Ken Dreyer: What is the place for one-on-one communication in open-source?


One of Red Hat’s mantras is “develop in the open”. There is an entire website, opensource.com, with tons of articles about this idea (this article in particular is great).

One aspect of “develop in the open” means keeping conversations as public as possible. Don’t email or IM a developer directly; instead, email a development mailing list (possibly using the To: and CC: fields for your intended developer) or public IRC channel instead. It’s hard to overstate the community benefits of this, and again opensource.com explains the benefits in more detail than you could ever want.

Sometimes people send me direct instant messages seeking information, instead of asking in a public channel. I think there is a fear of “spamming the channel” or fear of looking foolish. I can respect people’s desire to avoid looking foolish. I’ve even done the same, and some wise people called me out on it. I suggest that you will not look nearly as foolish as you expected, though. Let’s face it, if this topic was so obvious, you would have found some documentation on it already, right 🙂 Maybe things are just hard to figure out! Maybe many other people would benefit from this probably-under-documented information!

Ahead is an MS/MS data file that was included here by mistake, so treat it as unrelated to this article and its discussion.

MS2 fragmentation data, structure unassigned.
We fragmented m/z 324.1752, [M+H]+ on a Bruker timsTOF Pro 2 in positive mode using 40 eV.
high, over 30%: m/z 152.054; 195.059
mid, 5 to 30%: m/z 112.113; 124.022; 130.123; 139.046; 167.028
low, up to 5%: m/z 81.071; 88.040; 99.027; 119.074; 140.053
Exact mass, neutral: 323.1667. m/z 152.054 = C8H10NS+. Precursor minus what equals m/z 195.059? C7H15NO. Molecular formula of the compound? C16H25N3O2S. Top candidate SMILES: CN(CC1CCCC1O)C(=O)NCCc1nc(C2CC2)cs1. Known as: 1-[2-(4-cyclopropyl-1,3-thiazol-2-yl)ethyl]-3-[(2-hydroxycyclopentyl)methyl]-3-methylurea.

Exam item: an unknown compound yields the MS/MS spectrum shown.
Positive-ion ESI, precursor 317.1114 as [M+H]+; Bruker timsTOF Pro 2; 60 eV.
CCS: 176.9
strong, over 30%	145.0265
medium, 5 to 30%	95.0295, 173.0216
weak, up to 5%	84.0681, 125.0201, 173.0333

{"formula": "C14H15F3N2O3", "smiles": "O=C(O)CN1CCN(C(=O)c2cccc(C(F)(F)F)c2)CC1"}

In these conversations, I try to steer back into an IRC channel, replying “That’s a great question. Would you be ok if we continued the conversation in #channel-that-relates-to-what-we-are-talking-about?” Then I tab over to that channel and say “so-and-so: we were just discussing <my rephrasing of their question>” to give some context to everyone else in the room. Then I answer the question so everyone can see it.

I’ve been thinking about a corollary to this concept this week: There is also a time for one-on-one IM conversations, and that is when you have to bring up a sensitive topic and you need to build some relational credibility.

Let’s say I’ve noticed a mistake in some code or process. Let’s also imagine I do not have positive relational credibility with the person responsible. Maybe this person is a different personality type than me, and we both drive each other nuts. Maybe it’s been a pressure-cooker situation for any number of other reasons. If I bring up this person’s mistake in a public IRC channel, we just go deeper on the negative spiral, and my behavior can look threatening. I’ve found it’s more effective to bring up mistakes as privately as possible.

Of course we want to default to open and develop in the open. On the other hand, sometimes there is a greater good, where we a trade bit of openness for relational credibility. Once the relationship is there, maybe we’ll get a chance to discuss future problems more openly without fear.


Source From: fedoraplanet.org.
Original article title: Ken Dreyer: What is the place for one-on-one communication in open-source?.
This full article can be read at: Ken Dreyer: What is the place for one-on-one communication in open-source?.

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